Exploring the role of low-frequency and rare exonic variants in alcohol and tobacco use

Andries T. Marees, Anke R. Hammerschlag, Lisa Bastarache, Hilde de Kluiver, Florence Vorspan, Wim van den Brink, Dirk J. Smit, Damiaan Denys, Eric R. Gamazon, Ruifang Li-Gao, Elemi J. Breetvelt, Mark C.H. de Groot, Tessel E. Galesloot, Sita H. Vermeulen, Jan L. Poppelaars, Patrick C. Souverein, Renske Keeman, Renée de Mutsert, Raymond Noordam, Frits R. RosendaalNajada Stringa, Dennis O. Mook-Kanamori, Ilonca Vaartjes, Lambertus A. Kiemeney, Martin den Heijer, Natasja M. van Schoor, Olaf H. Klungel, Anke H. Maitland-Van der Zee, Marjanka K. Schmidt, Tinca J.C. Polderman, Andries R. van der Leij, Danielle Posthuma, Eske M. Derks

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8 Citations (Scopus)


Background: Alcohol and tobacco use are heritable phenotypes. However, only a small number of common genetic variants have been identified, and common variants account for a modest proportion of the heritability. Therefore, this study aims to investigate the role of low-frequency and rare variants in alcohol and tobacco use. Methods: We meta-analyzed ExomeChip association results from eight discovery cohorts and included 12,466 subjects and 7432 smokers in the analysis of alcohol consumption and tobacco use, respectively. The ExomeChip interrogates low-frequency and rare exonic variants, and in addition a small pool of common variants. We investigated top variants in an independent sample in which ICD-9 diagnoses of “alcoholism” (N = 25,508) and “tobacco use disorder” (N = 27,068) had been assessed. In addition to the single variant analysis, we performed gene-based, polygenic risk score (PRS), and pathway analyses. Results: The meta-analysis did not yield exome-wide significant results. When we jointly analyzed our top results with the independent sample, no low-frequency or rare variants reached significance for alcohol consumption or tobacco use. However, two common variants that were present on the ExomeChip, rs16969968 (p = 2.39 × 10−7) and rs8034191 (p = 6.31 × 10−7) located in CHRNA5 and AGPHD1 at 15q25.1, showed evidence for association with tobacco use. Discussion: Low-frequency and rare exonic variants with large effects do not play a major role in alcohol and tobacco use, nor does the aggregate effect of ExomeChip variants. However, our results confirmed the role of the CHRNA5-CHRNA3-CHRNB4 cluster of nicotinic acetylcholine receptor subunit genes in tobacco use.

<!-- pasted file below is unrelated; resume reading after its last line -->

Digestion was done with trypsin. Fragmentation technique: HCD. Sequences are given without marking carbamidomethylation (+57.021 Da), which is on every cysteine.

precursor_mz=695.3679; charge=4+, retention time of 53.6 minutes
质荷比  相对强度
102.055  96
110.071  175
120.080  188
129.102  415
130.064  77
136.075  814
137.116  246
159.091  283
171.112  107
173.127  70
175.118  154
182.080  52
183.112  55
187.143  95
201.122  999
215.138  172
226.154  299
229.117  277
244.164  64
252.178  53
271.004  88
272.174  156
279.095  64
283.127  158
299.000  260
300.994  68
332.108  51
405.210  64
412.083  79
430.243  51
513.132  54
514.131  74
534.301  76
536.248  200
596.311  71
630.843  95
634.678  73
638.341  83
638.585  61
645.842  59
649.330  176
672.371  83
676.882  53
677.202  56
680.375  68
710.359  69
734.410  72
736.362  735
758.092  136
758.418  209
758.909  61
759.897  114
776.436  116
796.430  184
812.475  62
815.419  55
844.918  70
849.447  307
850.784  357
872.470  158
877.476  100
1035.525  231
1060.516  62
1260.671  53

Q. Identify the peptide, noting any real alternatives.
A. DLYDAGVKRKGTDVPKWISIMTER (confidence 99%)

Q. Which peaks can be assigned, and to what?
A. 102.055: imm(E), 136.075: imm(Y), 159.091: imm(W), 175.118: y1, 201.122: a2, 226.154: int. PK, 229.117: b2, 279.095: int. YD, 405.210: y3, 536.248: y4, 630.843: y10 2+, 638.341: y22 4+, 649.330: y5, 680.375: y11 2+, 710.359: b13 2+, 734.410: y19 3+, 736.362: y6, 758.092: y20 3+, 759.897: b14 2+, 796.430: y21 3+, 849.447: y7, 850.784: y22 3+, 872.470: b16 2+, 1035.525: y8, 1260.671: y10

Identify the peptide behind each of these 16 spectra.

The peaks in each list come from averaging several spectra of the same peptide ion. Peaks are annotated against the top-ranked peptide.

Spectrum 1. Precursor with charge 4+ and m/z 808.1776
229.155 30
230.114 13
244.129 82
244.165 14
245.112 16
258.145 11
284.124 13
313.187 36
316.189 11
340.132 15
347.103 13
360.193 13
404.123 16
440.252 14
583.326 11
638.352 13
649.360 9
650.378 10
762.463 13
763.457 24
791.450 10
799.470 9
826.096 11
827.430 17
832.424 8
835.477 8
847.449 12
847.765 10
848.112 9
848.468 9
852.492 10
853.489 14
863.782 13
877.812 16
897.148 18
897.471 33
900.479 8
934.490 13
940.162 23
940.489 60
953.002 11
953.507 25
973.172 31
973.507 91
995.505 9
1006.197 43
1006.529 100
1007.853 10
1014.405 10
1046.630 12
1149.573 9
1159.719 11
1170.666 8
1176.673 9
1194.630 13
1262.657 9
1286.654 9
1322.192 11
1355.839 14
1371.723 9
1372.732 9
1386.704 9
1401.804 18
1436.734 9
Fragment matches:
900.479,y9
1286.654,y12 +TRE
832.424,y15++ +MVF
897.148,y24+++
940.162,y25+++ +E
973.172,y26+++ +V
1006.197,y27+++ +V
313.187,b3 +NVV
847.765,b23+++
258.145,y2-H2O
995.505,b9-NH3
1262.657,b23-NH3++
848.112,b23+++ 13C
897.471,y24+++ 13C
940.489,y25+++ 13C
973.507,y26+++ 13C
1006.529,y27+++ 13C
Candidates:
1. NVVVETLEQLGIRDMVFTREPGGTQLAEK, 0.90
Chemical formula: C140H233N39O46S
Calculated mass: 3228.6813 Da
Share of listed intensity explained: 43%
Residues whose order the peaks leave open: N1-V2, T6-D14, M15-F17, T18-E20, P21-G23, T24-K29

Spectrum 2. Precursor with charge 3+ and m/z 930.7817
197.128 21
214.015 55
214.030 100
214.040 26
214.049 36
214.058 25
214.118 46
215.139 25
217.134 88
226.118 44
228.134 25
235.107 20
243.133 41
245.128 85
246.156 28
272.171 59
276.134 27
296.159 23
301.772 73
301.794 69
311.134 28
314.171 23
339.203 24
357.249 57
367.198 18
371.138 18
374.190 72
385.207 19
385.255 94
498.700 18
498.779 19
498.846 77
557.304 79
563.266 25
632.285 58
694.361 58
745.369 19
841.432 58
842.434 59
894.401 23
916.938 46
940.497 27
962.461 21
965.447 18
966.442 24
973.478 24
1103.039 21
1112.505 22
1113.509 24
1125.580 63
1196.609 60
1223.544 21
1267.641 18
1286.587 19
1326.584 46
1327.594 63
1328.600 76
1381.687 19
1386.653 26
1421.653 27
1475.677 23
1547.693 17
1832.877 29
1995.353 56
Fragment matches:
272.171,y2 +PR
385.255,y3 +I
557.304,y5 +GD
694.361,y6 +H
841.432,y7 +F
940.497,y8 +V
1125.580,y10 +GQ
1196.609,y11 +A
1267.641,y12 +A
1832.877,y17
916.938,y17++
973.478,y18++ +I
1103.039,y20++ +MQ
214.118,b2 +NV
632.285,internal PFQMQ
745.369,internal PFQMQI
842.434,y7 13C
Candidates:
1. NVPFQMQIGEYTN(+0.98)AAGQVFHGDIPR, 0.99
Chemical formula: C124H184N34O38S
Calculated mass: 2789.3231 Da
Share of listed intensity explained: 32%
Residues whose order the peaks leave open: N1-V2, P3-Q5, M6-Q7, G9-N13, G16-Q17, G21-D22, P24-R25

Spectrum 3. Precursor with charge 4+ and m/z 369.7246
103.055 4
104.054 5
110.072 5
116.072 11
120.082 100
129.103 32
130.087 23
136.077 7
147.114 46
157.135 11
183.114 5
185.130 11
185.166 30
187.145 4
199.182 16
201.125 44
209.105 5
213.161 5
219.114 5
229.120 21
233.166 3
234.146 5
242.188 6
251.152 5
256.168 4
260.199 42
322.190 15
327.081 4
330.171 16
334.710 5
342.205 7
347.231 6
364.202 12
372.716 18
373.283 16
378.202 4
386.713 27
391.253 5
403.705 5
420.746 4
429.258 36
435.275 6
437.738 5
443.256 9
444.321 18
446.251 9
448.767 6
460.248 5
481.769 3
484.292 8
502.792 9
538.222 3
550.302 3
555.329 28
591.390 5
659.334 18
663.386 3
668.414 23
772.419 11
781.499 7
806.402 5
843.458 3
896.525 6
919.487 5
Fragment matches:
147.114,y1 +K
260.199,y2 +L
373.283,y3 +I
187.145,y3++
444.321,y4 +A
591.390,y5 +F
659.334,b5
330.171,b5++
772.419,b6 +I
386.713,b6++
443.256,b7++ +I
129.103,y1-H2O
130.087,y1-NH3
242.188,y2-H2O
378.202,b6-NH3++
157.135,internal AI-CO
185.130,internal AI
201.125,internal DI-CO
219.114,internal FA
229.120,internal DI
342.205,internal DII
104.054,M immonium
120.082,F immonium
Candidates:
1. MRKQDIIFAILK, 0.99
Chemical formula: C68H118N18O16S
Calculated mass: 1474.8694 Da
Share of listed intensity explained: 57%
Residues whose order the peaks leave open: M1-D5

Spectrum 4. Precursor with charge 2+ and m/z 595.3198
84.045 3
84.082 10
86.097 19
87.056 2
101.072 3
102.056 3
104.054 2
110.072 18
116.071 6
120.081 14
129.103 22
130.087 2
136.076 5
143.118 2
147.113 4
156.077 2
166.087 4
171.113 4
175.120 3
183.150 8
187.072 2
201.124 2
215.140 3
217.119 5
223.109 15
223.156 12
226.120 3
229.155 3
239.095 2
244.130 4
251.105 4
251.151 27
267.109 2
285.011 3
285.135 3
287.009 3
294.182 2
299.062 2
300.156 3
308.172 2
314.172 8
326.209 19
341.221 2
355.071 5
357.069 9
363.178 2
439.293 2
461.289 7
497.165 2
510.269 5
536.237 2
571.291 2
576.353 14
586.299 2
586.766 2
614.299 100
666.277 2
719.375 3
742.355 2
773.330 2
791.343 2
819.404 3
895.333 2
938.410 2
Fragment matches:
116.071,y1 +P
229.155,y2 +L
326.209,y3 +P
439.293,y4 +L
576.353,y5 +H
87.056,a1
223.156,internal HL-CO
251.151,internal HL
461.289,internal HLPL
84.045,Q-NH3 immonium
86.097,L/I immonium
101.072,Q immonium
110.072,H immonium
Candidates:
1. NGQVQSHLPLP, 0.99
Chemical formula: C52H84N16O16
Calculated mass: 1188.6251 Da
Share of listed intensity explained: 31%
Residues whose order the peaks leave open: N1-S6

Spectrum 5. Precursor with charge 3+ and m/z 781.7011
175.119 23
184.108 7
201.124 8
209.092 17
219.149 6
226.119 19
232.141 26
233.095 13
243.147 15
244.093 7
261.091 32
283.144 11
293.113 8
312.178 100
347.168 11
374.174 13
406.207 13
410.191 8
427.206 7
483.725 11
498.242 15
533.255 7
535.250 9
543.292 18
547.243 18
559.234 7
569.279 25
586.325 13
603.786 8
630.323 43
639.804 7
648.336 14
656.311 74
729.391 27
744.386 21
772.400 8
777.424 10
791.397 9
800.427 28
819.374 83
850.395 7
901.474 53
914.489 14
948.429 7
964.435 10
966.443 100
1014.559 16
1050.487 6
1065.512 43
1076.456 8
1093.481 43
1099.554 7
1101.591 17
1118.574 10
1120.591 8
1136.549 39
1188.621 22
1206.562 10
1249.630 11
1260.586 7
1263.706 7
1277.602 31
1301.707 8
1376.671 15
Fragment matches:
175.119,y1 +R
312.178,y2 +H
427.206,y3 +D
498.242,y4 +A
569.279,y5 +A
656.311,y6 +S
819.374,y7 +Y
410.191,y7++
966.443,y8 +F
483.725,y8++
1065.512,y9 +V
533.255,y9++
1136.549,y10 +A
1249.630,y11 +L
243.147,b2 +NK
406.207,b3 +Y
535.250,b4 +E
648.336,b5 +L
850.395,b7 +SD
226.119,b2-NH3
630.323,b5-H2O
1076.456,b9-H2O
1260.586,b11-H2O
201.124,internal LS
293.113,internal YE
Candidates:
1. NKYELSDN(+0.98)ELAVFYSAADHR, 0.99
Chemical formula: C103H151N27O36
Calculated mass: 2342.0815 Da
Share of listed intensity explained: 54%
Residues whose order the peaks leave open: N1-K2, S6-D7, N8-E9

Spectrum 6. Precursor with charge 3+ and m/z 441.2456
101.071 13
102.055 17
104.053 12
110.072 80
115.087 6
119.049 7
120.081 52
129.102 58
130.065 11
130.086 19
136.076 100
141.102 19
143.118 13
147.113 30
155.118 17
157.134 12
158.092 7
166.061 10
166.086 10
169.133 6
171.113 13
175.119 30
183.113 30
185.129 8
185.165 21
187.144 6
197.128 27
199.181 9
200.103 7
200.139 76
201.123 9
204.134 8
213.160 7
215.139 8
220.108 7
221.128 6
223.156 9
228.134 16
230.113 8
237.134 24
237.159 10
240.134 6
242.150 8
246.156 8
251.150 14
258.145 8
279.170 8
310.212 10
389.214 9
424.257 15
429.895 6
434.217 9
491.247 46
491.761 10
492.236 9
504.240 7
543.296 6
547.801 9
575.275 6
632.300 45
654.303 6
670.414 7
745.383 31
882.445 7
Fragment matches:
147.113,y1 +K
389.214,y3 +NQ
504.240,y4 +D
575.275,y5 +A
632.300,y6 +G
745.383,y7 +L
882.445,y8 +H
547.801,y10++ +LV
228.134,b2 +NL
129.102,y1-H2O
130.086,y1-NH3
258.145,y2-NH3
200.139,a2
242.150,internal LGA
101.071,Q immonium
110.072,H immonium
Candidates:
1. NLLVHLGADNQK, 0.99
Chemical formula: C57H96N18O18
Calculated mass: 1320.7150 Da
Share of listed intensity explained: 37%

Original languageEnglish
Pages (from-to)94-101
Number of pages8
JournalDrug and alcohol dependence
Early online date25 Apr 2018
Publication statusPublished - 1 Jul 2018


  • Addiction
  • Alcohol
  • Exome
  • Nicotine
  • PRS
  • Pathway analysis
  • Rare variants
  • Tobacco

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